Thorium is named after the norse god of thunder, Thor. Thorium was first thought to have been discovered in 1815 by Jöns Jakob Berzelius however in 1824 it was proven to be Yttrium. It was not until 1828 when Berzelius was analysing a Norwegian mineral that he discovered the unknown element Thorium. As a liquid Thorium has a wider temperature range between its boiling and melting points than any other element. It is about as abundant as lead in the earth’s crust but does not exist in its natural state. It is been used since 1885 in the creation of gas mantles and gas lamps and is also used to strengthen wires as an alloy. Thorium is seen as a potential alternative to uranium in nuclear reactors as it is more easily extracted and it is more abundant in the earths crust. It is a solid metal at room temperature and it has a melting point of 1750°c and a boiling point of 4790°c.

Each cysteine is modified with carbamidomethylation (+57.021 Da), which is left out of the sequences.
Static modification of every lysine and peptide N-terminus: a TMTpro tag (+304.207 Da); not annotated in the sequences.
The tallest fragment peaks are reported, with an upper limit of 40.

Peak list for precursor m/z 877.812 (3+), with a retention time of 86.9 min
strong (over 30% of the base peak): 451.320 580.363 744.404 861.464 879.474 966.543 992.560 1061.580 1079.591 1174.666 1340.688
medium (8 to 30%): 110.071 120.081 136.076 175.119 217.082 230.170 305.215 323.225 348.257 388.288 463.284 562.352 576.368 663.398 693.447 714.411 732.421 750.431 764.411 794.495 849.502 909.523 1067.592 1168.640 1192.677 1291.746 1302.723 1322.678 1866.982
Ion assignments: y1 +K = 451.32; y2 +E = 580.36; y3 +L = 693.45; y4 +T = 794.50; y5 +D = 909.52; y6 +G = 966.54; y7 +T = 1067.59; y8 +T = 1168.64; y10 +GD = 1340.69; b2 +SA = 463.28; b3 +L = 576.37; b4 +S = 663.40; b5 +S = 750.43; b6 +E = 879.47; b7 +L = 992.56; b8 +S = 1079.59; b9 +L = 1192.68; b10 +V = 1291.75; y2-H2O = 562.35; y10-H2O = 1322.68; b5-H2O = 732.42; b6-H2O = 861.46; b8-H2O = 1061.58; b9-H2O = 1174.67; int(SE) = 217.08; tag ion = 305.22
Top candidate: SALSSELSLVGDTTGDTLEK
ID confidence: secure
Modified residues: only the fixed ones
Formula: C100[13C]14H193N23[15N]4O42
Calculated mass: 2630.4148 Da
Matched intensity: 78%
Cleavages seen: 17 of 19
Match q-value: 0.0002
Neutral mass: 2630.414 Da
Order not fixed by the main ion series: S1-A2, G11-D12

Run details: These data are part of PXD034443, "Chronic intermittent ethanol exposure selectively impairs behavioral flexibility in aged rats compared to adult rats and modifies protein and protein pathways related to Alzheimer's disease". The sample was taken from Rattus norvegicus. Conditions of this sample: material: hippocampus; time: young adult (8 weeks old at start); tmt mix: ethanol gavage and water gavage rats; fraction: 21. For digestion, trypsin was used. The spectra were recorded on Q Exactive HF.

Used in making strong alloys. Also in ultraviolet photoelectric cells. It is a common ingredient in high-quality lenses. Bombarded with neutrons make uranium-233, a nuclear fuel.
Found in various minerals like monazite and thorite.